Putting them in the pigsty I built here, which was the most difficult part. Cutting into the terrain and removing parts of the pig bases without damaging either was a bit tricky. Luckily, a bit of blending in and everything was fine

Next up, sheep. The assumption is that Dark Ages sheep are all, invariably, Soay clones. The (limited) evidence doesn't seem to totally support this. Also, sheep resembling "modern" breeds are well attested by the twelfth century, so I'm not too bothered.

Easier than mowing the grass yourself!

 I added horns, of varying length, to four out of the five, to give the sense of a variety of ages. A single base like this is just right as a target/objective in a raiding game.

Plenty of wool here

The inspiration for these is Cheviot or (especially) Faeroes - the latter are known for fleeces in a variety of colours (white, grey, light red, dark red, chestnut brown, through to black).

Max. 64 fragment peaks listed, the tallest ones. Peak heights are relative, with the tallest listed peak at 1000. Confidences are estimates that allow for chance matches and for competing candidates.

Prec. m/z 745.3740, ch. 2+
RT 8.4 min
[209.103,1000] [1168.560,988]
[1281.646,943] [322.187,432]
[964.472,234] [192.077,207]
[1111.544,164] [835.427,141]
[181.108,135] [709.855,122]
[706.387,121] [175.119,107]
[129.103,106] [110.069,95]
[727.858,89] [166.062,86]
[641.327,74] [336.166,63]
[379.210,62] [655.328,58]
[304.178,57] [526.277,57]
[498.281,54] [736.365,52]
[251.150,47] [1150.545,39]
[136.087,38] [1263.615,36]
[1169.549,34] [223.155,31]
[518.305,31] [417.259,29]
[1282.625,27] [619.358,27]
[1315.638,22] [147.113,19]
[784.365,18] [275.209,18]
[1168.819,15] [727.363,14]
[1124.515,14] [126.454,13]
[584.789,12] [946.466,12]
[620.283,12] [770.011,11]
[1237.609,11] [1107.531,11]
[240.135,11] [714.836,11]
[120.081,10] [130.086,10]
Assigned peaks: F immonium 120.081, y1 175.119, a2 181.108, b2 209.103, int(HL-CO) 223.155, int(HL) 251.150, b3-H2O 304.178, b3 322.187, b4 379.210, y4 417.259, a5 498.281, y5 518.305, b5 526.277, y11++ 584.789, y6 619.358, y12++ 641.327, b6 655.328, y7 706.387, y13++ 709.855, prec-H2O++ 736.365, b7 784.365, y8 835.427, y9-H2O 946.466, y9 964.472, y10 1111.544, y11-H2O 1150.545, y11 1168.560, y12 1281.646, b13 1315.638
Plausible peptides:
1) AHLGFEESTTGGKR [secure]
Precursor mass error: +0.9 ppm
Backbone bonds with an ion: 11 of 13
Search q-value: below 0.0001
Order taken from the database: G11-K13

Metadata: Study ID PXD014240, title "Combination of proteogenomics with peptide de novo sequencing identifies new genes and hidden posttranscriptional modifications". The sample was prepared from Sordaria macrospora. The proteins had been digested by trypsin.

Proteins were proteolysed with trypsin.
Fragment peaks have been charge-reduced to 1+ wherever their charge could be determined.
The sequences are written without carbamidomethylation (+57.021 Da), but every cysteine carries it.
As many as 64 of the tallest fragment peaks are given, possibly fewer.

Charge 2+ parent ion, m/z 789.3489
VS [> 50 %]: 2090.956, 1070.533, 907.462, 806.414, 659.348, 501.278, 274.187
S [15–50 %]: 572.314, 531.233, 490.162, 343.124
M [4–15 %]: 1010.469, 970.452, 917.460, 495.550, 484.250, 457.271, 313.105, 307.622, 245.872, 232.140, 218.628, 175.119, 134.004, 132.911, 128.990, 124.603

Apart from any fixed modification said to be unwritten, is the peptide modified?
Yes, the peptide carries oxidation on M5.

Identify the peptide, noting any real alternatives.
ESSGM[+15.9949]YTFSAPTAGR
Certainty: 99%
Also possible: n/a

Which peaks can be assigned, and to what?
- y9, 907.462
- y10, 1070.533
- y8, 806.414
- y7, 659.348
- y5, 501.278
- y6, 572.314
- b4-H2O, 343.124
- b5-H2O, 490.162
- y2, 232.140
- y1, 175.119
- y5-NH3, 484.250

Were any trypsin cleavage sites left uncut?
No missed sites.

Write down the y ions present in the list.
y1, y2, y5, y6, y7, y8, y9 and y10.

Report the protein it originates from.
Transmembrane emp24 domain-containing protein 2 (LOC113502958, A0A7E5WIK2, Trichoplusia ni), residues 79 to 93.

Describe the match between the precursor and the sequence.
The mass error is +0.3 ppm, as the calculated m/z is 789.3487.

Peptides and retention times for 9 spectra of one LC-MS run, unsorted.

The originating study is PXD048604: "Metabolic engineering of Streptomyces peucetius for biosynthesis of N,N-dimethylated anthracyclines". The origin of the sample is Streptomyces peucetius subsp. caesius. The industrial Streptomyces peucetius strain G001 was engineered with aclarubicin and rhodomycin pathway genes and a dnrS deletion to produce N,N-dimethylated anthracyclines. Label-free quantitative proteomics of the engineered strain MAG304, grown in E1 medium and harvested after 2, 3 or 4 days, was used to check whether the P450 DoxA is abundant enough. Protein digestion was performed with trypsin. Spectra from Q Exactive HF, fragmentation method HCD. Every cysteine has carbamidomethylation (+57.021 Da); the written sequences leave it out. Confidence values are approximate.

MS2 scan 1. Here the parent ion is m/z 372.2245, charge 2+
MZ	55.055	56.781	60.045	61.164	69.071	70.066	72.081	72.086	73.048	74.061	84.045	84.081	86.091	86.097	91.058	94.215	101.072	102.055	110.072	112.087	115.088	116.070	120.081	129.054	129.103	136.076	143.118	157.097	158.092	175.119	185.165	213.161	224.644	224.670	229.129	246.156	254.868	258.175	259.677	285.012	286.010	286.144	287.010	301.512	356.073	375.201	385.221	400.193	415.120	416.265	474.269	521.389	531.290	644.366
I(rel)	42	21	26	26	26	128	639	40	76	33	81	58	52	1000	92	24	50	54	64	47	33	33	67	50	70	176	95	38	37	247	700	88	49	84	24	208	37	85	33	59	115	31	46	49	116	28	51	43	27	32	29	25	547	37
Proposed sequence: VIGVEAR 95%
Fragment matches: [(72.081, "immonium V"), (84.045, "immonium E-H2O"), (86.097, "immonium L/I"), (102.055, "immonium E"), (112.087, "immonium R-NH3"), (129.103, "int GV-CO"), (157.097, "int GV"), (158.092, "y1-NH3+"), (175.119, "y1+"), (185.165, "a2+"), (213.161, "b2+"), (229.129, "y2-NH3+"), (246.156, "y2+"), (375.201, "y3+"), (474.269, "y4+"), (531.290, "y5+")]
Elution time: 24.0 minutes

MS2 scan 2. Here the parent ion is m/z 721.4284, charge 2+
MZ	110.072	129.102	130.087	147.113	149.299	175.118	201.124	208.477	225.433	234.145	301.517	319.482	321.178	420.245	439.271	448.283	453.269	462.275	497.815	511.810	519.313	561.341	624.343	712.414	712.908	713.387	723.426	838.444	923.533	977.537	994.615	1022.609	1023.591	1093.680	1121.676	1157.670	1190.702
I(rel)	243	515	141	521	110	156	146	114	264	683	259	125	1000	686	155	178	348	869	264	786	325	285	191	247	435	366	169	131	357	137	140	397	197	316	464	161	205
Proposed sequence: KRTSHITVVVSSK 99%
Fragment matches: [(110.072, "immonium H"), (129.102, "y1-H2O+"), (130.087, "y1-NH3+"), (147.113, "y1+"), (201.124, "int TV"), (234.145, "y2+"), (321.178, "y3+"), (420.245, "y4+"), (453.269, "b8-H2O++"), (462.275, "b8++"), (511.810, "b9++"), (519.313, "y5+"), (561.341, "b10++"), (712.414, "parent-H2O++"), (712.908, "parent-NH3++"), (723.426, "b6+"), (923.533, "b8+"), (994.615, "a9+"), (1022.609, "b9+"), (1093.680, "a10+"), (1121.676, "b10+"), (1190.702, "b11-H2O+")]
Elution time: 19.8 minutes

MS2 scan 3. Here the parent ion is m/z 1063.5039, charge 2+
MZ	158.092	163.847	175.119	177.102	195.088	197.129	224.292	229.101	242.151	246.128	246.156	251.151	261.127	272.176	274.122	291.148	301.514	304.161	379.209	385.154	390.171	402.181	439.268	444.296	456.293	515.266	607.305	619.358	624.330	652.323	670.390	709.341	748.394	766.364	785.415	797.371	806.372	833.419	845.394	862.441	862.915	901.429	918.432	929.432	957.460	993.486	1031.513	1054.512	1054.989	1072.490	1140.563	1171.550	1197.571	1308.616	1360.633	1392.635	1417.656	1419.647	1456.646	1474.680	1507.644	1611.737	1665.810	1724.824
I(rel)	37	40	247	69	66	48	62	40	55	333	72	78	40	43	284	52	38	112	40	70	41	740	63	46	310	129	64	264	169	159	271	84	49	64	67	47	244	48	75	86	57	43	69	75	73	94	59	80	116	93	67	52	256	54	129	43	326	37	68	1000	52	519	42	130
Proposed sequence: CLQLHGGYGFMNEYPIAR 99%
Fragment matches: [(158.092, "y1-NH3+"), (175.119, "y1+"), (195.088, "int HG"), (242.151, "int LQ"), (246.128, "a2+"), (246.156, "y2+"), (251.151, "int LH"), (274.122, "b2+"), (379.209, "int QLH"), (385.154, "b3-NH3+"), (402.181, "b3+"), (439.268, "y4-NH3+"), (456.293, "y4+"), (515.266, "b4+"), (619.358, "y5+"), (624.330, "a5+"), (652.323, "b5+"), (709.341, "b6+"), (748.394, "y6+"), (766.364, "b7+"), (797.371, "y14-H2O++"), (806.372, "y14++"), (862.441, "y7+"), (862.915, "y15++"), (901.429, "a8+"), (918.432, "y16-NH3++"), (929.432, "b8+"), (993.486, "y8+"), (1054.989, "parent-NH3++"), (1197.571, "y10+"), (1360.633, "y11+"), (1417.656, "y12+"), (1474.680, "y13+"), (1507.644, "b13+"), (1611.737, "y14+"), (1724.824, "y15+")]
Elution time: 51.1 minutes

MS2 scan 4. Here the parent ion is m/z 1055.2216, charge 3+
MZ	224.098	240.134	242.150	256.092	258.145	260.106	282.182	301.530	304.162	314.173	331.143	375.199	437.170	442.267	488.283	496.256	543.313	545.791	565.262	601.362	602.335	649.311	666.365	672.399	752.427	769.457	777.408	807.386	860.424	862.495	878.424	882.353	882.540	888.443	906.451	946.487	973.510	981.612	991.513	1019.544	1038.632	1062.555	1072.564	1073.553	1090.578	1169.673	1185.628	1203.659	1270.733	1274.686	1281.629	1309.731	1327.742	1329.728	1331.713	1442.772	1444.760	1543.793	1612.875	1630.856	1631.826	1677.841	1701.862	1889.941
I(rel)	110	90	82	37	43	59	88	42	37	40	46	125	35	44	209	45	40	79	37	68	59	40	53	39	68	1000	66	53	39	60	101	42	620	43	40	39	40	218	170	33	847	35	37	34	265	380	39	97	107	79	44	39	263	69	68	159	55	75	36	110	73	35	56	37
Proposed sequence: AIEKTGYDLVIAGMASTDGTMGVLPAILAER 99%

Finally, cattle. More or less everything about them is here, based on the last set I got. These will make a further (future) appearance with the four-wheel carts I'm making.

All-round view.

Given they are going to end up permanently attached to a couple of wagons, there's no point in messing about with any sort of clever basework at this stage.

Ten thousand beef and onion pies on the hoof!

Merry meet again!

Friday, 7 February 2014

Sub-Roman Hearthguard - More Knights

When I built my Sub-Roman hearthguard for my Dux Brit army, they came from a pack of West Wind minis, with a total of 20 figures in it. Having built ten as the hearthguard and as the command section, I was left with ten more figures. Well and good, but those ten were all in only two different poses. I really can't handle the idea of Dark Age warbands having this level of uniformity, so it was out with jewellers' saw and bench peg, to start changing the look.